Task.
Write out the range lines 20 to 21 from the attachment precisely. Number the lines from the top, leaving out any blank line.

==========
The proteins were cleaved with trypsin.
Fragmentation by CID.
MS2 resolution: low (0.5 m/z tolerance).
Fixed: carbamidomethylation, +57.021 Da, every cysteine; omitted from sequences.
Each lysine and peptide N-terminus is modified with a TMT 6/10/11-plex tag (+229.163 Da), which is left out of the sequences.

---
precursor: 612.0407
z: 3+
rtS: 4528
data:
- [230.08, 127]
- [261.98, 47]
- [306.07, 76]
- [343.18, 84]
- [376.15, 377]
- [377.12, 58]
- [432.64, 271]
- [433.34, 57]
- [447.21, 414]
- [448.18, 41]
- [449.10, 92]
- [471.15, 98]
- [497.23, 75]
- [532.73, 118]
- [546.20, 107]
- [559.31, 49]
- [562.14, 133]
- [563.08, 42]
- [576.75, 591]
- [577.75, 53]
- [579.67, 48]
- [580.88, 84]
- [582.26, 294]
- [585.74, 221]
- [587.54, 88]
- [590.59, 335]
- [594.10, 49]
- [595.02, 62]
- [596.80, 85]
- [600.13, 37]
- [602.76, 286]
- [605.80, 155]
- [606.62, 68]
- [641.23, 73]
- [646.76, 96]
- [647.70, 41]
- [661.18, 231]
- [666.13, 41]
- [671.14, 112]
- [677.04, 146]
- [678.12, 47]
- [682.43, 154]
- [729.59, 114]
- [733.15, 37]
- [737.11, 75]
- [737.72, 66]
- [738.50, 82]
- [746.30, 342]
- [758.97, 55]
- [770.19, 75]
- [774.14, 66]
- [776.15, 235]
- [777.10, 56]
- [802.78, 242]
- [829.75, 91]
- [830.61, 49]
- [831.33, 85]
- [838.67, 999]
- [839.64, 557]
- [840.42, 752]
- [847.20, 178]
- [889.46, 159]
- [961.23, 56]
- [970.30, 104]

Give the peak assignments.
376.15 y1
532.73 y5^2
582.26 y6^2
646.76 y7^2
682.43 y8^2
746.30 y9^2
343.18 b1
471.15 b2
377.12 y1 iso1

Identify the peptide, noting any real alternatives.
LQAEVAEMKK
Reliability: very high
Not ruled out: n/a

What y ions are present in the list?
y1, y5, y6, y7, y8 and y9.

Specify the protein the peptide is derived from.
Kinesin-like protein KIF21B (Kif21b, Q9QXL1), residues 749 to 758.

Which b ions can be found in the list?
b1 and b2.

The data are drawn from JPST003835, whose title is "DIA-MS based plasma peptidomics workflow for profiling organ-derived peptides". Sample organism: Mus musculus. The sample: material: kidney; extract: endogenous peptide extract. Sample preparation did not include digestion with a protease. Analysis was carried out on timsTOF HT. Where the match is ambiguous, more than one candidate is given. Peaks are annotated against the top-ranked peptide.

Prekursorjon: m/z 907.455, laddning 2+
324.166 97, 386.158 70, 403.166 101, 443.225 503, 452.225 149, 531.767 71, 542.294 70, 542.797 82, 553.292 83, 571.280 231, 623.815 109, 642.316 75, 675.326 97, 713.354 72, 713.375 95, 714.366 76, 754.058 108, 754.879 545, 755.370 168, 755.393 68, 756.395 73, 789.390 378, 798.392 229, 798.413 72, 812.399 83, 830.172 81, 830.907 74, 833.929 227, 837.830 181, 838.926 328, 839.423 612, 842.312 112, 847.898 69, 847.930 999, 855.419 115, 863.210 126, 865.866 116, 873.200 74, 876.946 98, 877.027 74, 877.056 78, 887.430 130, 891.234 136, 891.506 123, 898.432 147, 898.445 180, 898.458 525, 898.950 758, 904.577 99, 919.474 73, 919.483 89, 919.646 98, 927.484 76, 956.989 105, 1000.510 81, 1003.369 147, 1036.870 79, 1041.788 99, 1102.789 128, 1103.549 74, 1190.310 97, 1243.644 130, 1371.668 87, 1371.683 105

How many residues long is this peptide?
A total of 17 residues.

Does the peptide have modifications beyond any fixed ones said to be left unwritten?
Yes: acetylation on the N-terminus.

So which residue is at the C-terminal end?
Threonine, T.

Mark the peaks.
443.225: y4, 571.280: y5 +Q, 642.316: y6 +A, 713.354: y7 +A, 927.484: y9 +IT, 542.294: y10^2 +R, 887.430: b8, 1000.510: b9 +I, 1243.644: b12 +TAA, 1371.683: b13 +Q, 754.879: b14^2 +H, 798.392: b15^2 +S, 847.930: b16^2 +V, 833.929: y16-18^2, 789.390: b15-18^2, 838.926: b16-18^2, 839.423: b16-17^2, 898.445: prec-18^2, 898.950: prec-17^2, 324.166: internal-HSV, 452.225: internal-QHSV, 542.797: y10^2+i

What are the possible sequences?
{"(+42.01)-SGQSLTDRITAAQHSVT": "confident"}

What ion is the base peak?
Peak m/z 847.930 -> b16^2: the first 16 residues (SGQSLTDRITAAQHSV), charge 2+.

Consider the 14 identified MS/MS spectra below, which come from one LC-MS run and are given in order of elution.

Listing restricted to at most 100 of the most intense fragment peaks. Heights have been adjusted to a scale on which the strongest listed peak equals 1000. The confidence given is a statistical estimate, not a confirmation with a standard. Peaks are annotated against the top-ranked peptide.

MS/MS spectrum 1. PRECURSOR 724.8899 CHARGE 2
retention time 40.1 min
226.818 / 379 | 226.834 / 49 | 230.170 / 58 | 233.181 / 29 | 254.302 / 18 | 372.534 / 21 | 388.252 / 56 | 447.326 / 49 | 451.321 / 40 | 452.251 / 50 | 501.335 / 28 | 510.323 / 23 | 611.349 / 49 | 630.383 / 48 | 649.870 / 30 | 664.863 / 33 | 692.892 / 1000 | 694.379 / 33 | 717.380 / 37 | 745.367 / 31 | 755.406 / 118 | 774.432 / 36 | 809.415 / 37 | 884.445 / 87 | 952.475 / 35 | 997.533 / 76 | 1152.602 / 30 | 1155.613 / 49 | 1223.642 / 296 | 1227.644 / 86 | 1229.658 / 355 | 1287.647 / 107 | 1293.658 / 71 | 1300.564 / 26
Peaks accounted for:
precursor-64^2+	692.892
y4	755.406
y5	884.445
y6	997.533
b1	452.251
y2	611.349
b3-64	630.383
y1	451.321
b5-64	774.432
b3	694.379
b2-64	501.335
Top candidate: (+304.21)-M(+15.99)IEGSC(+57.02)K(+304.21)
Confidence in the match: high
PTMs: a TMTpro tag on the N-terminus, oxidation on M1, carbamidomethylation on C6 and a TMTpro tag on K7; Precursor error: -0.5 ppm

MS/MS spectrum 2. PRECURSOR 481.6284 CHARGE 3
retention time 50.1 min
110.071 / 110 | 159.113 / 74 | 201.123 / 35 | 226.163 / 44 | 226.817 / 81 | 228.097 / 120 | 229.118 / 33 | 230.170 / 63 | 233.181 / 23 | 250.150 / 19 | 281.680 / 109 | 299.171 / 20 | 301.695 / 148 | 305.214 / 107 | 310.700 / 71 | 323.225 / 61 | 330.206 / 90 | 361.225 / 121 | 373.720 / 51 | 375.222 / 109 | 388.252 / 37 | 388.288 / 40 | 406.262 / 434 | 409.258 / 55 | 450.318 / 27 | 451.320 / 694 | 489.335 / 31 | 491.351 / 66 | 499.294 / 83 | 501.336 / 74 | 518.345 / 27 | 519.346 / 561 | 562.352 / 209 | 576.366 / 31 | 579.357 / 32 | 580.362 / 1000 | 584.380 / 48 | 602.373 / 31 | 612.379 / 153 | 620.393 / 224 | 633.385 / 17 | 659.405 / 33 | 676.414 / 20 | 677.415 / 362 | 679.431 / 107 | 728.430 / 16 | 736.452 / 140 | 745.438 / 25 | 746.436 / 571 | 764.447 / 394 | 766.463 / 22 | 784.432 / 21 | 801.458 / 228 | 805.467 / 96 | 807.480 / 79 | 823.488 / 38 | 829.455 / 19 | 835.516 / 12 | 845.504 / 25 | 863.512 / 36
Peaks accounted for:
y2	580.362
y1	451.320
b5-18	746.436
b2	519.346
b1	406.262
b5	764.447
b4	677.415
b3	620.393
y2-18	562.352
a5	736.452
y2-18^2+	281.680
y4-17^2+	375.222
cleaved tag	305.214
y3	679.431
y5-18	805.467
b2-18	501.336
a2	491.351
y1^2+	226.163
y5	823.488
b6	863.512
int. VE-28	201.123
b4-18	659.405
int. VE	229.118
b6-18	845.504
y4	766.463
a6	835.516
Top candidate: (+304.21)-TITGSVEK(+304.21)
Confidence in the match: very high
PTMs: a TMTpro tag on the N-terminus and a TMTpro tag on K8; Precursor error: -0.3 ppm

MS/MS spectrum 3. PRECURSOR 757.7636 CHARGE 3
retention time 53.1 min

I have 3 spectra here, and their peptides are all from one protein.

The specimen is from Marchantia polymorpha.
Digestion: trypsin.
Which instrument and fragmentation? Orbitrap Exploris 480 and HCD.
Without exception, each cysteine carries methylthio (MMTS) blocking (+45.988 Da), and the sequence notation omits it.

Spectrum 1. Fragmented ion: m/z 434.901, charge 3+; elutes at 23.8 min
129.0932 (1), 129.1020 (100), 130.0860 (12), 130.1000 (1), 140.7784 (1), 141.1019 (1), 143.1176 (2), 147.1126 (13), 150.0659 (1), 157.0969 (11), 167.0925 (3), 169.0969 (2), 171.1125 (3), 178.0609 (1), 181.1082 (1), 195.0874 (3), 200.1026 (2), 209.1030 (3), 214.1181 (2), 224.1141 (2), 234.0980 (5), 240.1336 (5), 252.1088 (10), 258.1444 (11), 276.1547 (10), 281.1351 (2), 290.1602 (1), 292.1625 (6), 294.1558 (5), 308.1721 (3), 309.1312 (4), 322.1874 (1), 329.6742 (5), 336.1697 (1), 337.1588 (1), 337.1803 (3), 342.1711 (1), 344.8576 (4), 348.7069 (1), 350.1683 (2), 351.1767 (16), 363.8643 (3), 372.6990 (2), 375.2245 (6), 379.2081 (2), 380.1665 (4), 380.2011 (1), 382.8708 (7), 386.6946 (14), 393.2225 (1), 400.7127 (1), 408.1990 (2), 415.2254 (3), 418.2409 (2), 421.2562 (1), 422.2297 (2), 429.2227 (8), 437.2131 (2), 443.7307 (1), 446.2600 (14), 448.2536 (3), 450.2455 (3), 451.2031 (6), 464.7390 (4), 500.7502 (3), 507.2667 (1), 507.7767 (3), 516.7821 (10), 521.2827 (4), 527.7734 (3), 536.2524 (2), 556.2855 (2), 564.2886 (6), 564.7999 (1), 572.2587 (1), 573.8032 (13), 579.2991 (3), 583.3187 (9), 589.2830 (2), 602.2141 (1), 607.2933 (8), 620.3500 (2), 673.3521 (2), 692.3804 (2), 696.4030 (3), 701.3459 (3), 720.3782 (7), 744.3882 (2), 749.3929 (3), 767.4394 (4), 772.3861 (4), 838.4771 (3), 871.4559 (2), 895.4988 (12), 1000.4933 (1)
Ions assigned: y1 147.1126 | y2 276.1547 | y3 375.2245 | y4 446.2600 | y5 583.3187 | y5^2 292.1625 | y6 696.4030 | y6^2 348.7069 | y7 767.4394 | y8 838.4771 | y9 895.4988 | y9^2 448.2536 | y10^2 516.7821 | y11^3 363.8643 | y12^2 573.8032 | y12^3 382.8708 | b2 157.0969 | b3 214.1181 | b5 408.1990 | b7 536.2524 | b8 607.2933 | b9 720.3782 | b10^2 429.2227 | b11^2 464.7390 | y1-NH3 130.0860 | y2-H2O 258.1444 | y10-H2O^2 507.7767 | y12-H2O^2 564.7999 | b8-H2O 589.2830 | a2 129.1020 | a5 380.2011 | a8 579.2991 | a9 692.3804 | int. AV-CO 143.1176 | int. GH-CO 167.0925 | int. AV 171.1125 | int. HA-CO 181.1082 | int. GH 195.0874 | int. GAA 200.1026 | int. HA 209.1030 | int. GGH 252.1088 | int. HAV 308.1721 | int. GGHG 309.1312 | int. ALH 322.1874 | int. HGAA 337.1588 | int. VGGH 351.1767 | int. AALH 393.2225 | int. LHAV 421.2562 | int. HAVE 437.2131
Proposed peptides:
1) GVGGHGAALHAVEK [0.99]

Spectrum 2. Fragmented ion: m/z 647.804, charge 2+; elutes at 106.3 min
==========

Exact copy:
- [448.18, 41]
- [449.10, 92]